The small town of Hay-on-Wye has quite a thing for books, with over 40 bookstores despite a population of only about 1,500 people. But it’s the Hay Castle Bookshop that’s truly special, with shelves of books out in the open on the lower garden terrace of the castle. Can’t ask for better scenery than that!

Bookstore Atlantis Books in the village of Oia at the Island Santorini, Greece
Koverninska Olga / shutterstock.com

Atlantis Books – Oia, Santorini, Greece

The Greek island of Santorini is famous for its iconic whitewashed homes that cascade down to the water. But one of its many other attractions is Atlantis Books in the popular coastal town of Oia. This store is a treasure trove of books that just keeps going and going. 

Atlantis is basically the bookstore of Oia, so finding it isn’t hard. From the main street, you’ll enter a cavelike Cycladic house, where new and used books fill every crevice and even spill out onto the rooftop patio. In a nod to its American owners and the many tourists who pass through, the store offers books in a wide range of languages.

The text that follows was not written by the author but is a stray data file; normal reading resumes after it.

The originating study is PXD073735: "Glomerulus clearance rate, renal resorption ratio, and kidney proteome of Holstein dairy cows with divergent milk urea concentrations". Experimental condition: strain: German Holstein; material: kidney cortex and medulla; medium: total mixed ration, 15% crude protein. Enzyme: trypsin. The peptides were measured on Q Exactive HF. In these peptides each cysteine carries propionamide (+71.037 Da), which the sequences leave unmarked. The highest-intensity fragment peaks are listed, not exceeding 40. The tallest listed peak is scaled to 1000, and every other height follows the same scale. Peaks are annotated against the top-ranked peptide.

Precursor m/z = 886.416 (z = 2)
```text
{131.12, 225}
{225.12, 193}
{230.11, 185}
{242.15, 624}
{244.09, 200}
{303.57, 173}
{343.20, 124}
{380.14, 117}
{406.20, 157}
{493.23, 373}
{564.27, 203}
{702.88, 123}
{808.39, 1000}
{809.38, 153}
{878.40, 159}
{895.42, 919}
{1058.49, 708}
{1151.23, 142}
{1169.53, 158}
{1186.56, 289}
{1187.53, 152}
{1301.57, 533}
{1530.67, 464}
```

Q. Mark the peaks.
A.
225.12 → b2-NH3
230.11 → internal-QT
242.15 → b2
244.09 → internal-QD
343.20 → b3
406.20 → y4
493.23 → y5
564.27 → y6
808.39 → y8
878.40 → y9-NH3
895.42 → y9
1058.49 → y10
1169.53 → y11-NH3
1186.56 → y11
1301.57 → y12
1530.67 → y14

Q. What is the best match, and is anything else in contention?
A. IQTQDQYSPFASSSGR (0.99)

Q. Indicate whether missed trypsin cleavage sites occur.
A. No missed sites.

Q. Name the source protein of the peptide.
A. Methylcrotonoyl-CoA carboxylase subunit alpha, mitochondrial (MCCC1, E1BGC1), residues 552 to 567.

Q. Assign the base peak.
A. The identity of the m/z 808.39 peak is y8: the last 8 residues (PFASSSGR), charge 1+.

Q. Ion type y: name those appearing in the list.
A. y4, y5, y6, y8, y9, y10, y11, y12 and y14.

Famous bookstore in Venice "Libreria Acqua Alta"
Ihor Serdyukov / shutterstock.com

Libreria Acqua Alta – Venice, Italy

A beloved fixture of Venice is Libreria Acqua Alta, a bookshop hidden among the canals of the Castello district. What makes it so special is how it addressed a truly Venetian problem – flooding. Libreria Acqua Alta uses gondolas, bathtubs, and towering stacks to protect its collection of vintage books, postcards, maps, and magazines from water damage. 

The store makes a strong impression right away with walls of books outside its entrance. There’s even a makeshift staircase of ruined books, leading to a little terrace with nice canal views. It’s really everything you could want from a bookstore in Venice.

The famous El Ateneo Grand Splendid, a bookshop set in a 100-year-old theater in Buenos Aires, Argentina.